LOS ANGELES - Minnesota native Joey Pollari was speed-talking in a hotel lounge about his new sitcom "The Inbetweeners" when a group of actors dressed as Teenage Ninja Mutant Turtles strolled past his table.
To our knowledge, Pollari has never been a pizza-loving, crime-fighting amphibian, but at least he has a sense of what it's like to be a teenage mutant.
While his classmates at Mounds View High School went to parties and played sports, Pollari trod the boards at the Guthrie, the Ordway and SteppingStone theaters. During his sophomore year, he flew to New Zealand to shoot the Disney movie "Skyrunners."
Now, at 18, Pollari has rented a Hollywood apartment, living alone without roommates or the mother who raised him.
"The day my mom left to go back to Minnesota was a tough one. A tear or two might have been shed," said Pollari, who made the move this past January. "All my friends said that whatever I did, I shouldn't listen to Stevie Nicks' 'Landslide.'"
It's possible that whatever loneliness Pollari felt was utilized for his latest role in "The Inbetweeners," an MTV production based on a popular BBC series. His character, Will, is a new kid at school, forced into a clique of sex-obsessed losers experimenting with dating, drinking and social networking. It's "Happy Days" without a Fonzie in sight.
Pollari, formerly cast in hunkish roles, gets a chance to get his geek on. In the first episode, he's caught with his pants down -- literally -- when a group of bullies photograph him in a bathroom stall. In a future escapade, Pollari was required to wear nothing but a pair of underpants in front of a gaggle of people.
"I was very terrified leading up to the scene, but when it finally happened, it was the most liberating thing," said Pollari, who peppers his conversations with words like "magical" and "amazing." "Using my body for a real moment was very rewarding."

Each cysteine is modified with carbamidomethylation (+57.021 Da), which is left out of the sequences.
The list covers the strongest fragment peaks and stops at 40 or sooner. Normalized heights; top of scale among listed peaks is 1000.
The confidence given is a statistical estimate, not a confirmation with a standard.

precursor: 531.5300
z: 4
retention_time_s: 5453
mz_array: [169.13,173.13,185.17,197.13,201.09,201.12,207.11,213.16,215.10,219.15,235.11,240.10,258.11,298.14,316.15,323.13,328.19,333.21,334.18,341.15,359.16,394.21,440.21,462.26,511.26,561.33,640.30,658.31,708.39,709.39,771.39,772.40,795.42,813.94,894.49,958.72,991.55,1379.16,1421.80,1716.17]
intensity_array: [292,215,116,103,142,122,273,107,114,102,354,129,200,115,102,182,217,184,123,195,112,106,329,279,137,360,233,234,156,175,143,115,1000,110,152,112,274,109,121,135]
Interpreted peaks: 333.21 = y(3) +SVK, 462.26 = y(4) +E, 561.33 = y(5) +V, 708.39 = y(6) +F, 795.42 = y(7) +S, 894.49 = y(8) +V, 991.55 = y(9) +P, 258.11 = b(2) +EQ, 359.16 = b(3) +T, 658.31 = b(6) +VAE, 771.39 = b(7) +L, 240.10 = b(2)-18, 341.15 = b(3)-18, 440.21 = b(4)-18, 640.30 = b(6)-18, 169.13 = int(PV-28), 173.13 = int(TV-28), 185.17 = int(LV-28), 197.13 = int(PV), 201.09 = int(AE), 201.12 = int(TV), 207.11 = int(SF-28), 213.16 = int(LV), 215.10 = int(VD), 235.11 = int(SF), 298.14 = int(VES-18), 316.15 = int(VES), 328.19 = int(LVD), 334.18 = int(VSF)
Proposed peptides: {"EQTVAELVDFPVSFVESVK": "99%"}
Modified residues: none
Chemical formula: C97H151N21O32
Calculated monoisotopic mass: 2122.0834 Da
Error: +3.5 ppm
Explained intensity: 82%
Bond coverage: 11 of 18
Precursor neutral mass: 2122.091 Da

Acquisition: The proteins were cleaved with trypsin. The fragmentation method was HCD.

It's the kind of moment that may force a mother to hide her eyes, but Andrea Pollari is unfazed by such antics, so much so that when her son told her that he was leaving high school early and skipping college, she resisted having a minor heart attack.
"We really had a hearty conversation about it," said Andrea Pollari, a Vadnais Heights-based executive recruiter and coach. "He sat me down and said, 'I know a college degree is important, but if I go after it right now, I'm going to be giving up something. This opportunity might not always be available.' I was probably more supportive than others might be because I can see how passionate he's been."
It was Andrea who took a 6-year-old Pollari to a scouting event at the Mall of America where casting agents expressed interest, and it was Andrea who made sure that the money he made from a string of print commercials got tucked into a savings account for his adult years.
Pollari leaned on that money when he began to spend time in Los Angeles three years ago. After the 2009 Disney movie failed to get much attention, interest in Pollari seemed to wane. But he insists that the years of rejection were leading to something better.
"You go into those auditions and you start making fans of casting directors," he said. "Every no leads to a yes."
The most important "yes" came after four auditions for "Inbetweeners," capped by a four-hour session in which Pollari tested with dozens of others.
David Janollari, MTV's head of programming, said putting this cast together required one of the longest, hardest searches he's ever done.
"It was not only about finding the actors that would embody the individual characters. It was also about coming up with a chemistry that was believable between these four friends," he said.
Pollari and his castmates have already shot the entire 12-episode season. While he waits to hear if the show gets picked up, Pollari is on the search for more work -- and more recipes. Thanks to some urging from Mom, he's become a master cook. His recent endeavors include a berry soup and vermicelli pie. He's also become a whiz with his new panini maker.
Despite the exposure that will come from starring on an MTV series, Pollari remains a realist. He's still likely to spend more time in the kitchen than on a set.
"I thought finding furniture would be fun, but it turns out my taste is way bigger than my budget," he said. "I'm hoping that one day I can replace my Ikea bookcase with something a little fancier."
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